The lives of a close-knit group of brothers growing up in Iowa during the days of the Great Depression and of World War II and their eventual deaths in action in the Pacific theater are ... See full summary »
In Nazi Germany in 1936 seven men escape from a concentration camp. The camp commander puts up seven crosses and, as the Gestapo returns each escapee he is put to death on a cross. The ... See full summary »
An aircraft carrier is sent on a decoy mission around the Pacific, with orders to avoid combat, thus lulling Japanese alertness before the battle of Midway. All the men have their individual worries and concerns, but become increasingly frustrated at their avoidance of combat, for reasons unknown to them. But in the end, all get their chance to fight.Written by
Rod Crawford <email@example.com>
Another contributor stated that some scenes were filmed aboard USS Yorktown. In 1944 this would have been USS Yorktown (CV-10). Originally scheduled to be named Bon Homme Richard. After the sinking of CV-5 at the Battle of Midway, the name was changed to Yorktown to commemorate the ship and men who went down with her. USS Yorktown is now a museum at Charleston, SC. (The name Bon Homme Richard, aka Bonnie Dick, later went to CV-31.) See more »
An SB2C Helldiver (which was actually a post-Midway era aircraft) coded B-31 is shown preparing for launch, but when it goes into the water ahead of the carrier in a failed take-off it is B-27. See more »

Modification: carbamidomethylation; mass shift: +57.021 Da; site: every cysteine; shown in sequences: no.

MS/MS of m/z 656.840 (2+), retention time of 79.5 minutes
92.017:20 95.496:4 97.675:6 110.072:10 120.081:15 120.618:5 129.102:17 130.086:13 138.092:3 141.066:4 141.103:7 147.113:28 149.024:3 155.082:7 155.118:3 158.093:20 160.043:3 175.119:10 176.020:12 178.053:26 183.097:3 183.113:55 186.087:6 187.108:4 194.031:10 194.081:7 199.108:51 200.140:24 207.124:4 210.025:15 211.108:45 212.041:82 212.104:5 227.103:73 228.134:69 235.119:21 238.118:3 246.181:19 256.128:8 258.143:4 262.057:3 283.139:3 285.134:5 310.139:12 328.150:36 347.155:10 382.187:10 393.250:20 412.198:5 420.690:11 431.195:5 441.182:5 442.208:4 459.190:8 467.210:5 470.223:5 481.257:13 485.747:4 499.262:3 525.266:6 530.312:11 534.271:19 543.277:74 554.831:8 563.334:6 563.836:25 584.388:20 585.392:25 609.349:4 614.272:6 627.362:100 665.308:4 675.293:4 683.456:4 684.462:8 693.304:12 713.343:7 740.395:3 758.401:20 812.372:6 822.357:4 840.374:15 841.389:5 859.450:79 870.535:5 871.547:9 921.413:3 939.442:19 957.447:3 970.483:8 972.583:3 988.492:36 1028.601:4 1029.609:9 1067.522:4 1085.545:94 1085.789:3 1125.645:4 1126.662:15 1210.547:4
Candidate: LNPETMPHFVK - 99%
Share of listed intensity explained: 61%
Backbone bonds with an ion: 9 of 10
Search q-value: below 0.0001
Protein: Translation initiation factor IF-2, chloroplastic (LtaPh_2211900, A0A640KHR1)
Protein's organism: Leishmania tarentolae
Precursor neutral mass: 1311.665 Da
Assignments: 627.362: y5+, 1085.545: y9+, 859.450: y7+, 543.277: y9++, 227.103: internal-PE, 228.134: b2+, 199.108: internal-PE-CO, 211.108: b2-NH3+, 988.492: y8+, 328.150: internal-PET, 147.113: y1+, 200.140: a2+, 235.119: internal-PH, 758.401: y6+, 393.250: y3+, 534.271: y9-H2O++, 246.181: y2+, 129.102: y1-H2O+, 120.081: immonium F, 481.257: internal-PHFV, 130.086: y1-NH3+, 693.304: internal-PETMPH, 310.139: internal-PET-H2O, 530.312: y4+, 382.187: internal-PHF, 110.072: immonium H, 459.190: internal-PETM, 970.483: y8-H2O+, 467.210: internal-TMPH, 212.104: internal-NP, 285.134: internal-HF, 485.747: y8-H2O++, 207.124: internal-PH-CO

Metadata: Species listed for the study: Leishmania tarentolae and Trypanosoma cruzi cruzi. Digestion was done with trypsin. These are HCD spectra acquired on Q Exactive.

Three months after the greatest disaster in the american history with the surprise military strike of Pear Harbor by the imperial Japanese navy air service, December the 7th, 1941, the American HQ set up a desperate strategy based on a simulation of disarray within the American navy so that the Japanese confidence goes up artificially and incites them not to deviate from their supposed plan of campaign: to take ownership of Pearl Harbor, this objective implying beforehand a passage through Midway where the American navy is firmly waiting for the Japanese navy.
The film focuses on an aircraft carrier unexpectedly playing the role of a bait and we witness the daily life of these airmen forced to behave cowardly every time they meet a Japanese zero. The atmosphere is typical of old war movies: ultra-patriotic, childish and cheesy, pretty close to a propaganda film, in a certain manner. We globally remember the team spirit, the heroism of the airmen, the dignity of the entire crew and the excellent cinematography given the technical means of the time.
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